THE COURIER/File photo
Queens District Attorney Richard Brown took office in June 1991.

With news that long-time District Attorney Richard Brown will not be seeking re-election, many politicians had mixed emotions about his impending departure, but anticipate a much different criminal justice landscape in Queens.

The three candidates who have so far declared their candidacies for the seat — Borough President Melinda Katz, City Councilman Rory Lancman and retired Judge Gregory Lasak — will have to contend with a coalition of 19 organizations comprised of the formerly incarcerated, LGBTQ people, and immigrants who will be calling for the sweeping changes to the way the law is administered.

The Queens for DA Accountability Coalition is made up of Make the Road NY, New Queens Democrats, Rockaway Youth Task Force and VOCAL-NY among others who will gather at the Queens County Criminal Court in Kew Gardens on Martin Luther King Jr. Day.

“It’s time for change in Queens. Queens DA Richard Brown has been in office since 1991 and is a relic of the tough-on-crime-era that the city and country is trying to move beyond,” a coalition statement said. “He champions fare evasion and marijuana prosecutions, forces people to waive their speedy trial rights, and sends more people to Rikers on misdemeanors than any other District Attorney in the city. Our country is waking up to the role prosecutors play in mass incarceration, and that movement has come to Queens.”

The coalition will call for zero tolerance policy on police brutality, ending cash bail, reducing the jail population by 50 percent in 5 years, declining to prosecute low-level drug and sex work offenses as well as survivors’ acts of self-defense and trying youths as adults.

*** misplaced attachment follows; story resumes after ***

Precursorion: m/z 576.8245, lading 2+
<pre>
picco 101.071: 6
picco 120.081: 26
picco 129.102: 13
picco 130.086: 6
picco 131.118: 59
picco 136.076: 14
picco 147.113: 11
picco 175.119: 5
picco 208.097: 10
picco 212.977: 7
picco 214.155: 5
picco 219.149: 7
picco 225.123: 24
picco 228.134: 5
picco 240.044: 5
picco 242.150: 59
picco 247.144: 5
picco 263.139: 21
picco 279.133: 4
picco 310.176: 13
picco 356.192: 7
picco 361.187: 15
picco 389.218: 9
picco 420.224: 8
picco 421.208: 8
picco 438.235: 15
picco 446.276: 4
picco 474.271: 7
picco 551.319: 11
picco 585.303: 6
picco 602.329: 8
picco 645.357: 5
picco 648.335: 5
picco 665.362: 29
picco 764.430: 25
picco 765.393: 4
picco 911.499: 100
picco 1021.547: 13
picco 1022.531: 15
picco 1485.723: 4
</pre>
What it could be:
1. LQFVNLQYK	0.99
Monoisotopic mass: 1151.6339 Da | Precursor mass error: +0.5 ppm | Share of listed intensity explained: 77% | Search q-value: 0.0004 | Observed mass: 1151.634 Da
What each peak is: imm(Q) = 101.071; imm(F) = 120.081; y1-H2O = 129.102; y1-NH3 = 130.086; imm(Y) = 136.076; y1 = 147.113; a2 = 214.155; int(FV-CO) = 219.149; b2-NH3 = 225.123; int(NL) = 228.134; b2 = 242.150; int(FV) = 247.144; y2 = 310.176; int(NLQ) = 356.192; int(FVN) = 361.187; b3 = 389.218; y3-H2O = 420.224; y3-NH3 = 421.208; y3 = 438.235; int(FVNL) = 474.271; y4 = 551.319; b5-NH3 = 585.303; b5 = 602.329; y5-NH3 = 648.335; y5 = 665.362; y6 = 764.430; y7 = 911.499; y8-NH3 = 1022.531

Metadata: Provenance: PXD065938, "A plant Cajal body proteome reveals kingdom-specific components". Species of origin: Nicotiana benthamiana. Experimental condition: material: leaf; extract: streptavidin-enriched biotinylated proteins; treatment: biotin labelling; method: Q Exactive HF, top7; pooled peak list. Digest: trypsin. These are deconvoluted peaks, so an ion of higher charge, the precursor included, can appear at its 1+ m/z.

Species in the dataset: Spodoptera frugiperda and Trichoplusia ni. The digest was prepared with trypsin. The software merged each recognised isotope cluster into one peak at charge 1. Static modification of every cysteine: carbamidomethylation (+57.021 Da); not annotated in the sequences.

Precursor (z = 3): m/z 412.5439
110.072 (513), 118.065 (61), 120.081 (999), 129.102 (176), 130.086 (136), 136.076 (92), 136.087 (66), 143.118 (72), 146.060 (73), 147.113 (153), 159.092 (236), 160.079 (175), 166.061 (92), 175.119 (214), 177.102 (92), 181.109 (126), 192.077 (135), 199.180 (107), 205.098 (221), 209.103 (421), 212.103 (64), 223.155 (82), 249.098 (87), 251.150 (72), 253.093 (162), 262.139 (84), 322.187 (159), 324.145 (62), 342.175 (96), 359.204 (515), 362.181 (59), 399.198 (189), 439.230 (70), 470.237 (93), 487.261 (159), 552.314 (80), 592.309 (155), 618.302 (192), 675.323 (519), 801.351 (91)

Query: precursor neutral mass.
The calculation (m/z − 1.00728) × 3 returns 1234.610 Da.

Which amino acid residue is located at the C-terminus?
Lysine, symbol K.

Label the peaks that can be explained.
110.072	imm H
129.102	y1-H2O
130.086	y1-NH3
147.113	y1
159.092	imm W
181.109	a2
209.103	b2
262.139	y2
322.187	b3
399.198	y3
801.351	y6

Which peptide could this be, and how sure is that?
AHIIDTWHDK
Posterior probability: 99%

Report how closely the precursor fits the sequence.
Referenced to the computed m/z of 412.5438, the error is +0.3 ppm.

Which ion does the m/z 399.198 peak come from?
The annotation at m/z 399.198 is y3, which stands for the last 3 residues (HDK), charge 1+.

“From reducing recidivism to implementing restorative criminal justice programs, our city must make progress and reform our criminal justice system,” Assemblywoman Nily Rozic said. “It’s critical that the next Queens District Attorney is someone who embodies progressive ideals and works towards a fair and just system that does right by all New Yorkers.”

Brown made the announcement not to run on Jan. 9 in a statement in which he touted progress in reducing violent crime and auto theft as well as enforcing legislation that requires recordings of police interrogations. He also supported programs such as Queens Court Academy and Queens Treatment Intervention Program which respectively give youth a chance to avoid incarceration if they finish school and help address the opioid crisis.

“Queens has been lucky to have Richard Brown as our dedicated and hardworking Queens District Attorney for over 27 years,” Assemblywoman Aravella Simotas said. “We the people of Queens, who elected DA Richard Brown, owe him our gratitude for serving in that office with great honor and integrity.”

Brown was appointed by Governor Mario Cuomo in 1991 and has served ever since.

“As communities demand criminal justice reform, candidates are racing to the left, competing with each other to be the most progressive candidate. But promises mean nothing without a demonstrated commitment to social justice and a willingness to work with grassroots groups that will hold them accountable,” Andrea Colon, Community Engagement Organizer for the Rockaway Youth Task Force, said. “Regardless, we’ll be in the streets and in the courts, protesting, demanding, fighting to liberate our community through an end to mass incarceration that harms communities of color.”

Assemblyman David Weprin, who chairs the Committee on Corrections, spoke well of Brown’s career but said he is committed to supporting Katz for DA believing she will improve outreach to the immigrant communities he represents in eastern Queens.

“These are all communities that really need a district attorney who will reach out to [immigrants] who are often involved in culturally sensitive issues and I think Melinda will be a real asset as DA, getting involved with various communities,” Weprin said. “I think she’ll be very sensitive to domestic violence issues and I think she’ll be sensitive to a lot of cultural issues involving the diversity in Queens.”

City Councilman Robert Holden stood by Brown’s record claiming his successor will have to a challenge in living up to Brown’s reputation as a prosecutor.

“Richard A. Brown has been a stalwart defender of the law since he was first appointed as Queens District Attorney 27 years ago,” Holden said. “I admire the work he and his staff have done for this county throughout his career, and he has set the standard for every district attorney who will serve after him.”

The parties will decide their nominees for district attorney in the September primary, and the primary winners will face off in the Nov. 5 general election.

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